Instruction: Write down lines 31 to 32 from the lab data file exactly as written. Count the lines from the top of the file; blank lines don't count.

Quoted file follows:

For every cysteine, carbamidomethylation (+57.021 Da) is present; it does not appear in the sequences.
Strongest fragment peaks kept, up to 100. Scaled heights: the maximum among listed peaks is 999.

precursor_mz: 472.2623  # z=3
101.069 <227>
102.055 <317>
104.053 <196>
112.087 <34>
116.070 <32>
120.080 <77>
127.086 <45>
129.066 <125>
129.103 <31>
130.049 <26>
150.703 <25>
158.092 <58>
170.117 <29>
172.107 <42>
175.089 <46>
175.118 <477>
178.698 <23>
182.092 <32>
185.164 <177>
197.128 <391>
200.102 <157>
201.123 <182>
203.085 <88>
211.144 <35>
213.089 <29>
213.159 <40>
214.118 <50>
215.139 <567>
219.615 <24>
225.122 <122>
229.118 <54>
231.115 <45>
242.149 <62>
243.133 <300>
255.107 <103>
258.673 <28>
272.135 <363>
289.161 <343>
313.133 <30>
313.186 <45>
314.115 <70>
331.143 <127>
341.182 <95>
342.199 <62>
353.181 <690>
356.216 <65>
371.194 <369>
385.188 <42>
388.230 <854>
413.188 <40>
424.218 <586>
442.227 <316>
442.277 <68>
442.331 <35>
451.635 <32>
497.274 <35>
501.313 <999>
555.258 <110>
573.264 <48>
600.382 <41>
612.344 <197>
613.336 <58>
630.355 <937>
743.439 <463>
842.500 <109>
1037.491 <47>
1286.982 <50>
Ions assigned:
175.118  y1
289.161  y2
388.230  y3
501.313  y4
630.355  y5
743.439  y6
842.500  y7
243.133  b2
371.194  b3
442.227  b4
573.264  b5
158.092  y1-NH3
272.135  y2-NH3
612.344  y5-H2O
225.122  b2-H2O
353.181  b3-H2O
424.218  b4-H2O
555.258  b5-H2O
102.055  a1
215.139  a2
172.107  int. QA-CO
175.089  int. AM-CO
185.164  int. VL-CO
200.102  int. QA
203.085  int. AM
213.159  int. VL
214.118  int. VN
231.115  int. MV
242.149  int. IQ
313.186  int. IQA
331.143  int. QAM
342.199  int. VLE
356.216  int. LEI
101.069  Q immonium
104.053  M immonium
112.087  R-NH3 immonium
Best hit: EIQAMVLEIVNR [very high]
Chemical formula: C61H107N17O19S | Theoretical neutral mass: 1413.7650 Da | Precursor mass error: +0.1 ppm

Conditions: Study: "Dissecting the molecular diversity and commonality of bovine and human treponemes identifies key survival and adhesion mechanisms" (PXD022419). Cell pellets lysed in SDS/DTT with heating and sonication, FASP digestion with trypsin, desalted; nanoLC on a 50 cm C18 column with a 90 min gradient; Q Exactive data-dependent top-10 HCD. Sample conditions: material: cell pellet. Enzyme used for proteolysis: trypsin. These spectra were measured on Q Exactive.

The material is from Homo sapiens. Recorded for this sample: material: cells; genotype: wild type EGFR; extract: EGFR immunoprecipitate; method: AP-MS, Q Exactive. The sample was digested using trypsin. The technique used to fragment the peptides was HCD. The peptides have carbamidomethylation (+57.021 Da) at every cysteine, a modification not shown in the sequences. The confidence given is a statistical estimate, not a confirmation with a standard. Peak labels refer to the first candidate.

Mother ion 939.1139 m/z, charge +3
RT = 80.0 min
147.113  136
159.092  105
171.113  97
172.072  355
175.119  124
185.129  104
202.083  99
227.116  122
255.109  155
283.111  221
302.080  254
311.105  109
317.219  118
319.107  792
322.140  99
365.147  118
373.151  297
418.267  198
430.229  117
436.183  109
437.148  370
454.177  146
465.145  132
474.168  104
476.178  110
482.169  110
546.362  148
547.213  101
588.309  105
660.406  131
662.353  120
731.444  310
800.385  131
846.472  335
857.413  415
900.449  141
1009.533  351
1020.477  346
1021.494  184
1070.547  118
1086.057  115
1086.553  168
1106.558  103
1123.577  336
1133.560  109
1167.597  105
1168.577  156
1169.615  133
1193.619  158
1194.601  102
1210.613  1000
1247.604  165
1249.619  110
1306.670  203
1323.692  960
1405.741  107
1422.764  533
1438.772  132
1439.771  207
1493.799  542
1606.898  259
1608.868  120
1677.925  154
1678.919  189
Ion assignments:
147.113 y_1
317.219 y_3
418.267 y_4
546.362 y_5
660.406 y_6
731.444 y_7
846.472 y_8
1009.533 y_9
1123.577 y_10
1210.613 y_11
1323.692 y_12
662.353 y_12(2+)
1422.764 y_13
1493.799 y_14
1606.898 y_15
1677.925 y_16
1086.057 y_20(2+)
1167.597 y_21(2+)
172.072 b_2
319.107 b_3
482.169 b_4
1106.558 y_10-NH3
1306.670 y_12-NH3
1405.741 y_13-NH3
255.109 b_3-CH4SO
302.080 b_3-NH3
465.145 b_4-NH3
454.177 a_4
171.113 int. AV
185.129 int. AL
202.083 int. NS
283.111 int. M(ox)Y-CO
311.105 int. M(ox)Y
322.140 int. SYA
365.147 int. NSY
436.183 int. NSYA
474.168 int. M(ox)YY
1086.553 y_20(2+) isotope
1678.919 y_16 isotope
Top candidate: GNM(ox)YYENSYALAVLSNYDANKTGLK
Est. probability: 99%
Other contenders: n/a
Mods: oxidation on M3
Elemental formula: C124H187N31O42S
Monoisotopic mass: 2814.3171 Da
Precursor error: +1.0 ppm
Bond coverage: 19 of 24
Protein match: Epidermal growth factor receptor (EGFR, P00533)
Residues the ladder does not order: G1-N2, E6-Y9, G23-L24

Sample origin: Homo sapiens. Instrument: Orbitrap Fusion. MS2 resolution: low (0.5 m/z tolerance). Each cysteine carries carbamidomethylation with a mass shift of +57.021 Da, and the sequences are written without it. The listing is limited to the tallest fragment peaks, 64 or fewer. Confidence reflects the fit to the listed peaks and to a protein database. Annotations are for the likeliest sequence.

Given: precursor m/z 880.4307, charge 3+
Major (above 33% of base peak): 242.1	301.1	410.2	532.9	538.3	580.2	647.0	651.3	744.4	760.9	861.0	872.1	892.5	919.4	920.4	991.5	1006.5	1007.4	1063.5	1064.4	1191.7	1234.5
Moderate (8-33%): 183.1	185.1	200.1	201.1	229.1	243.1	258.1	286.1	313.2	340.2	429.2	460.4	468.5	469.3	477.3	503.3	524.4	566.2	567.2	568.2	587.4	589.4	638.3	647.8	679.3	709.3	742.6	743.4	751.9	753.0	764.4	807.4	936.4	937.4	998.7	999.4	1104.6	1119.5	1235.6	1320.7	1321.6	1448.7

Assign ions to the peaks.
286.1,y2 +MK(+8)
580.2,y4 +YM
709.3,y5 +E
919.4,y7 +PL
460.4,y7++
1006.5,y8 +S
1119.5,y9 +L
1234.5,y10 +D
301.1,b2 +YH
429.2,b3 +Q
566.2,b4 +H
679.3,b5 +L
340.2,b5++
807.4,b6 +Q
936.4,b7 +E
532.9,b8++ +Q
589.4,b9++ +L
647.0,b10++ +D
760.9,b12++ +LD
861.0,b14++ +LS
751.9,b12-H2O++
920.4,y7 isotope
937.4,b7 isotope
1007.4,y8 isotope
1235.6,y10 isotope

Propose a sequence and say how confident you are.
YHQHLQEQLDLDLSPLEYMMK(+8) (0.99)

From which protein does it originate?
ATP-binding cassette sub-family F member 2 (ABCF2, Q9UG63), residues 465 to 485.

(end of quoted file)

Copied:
215.139 <567>
219.615 <24>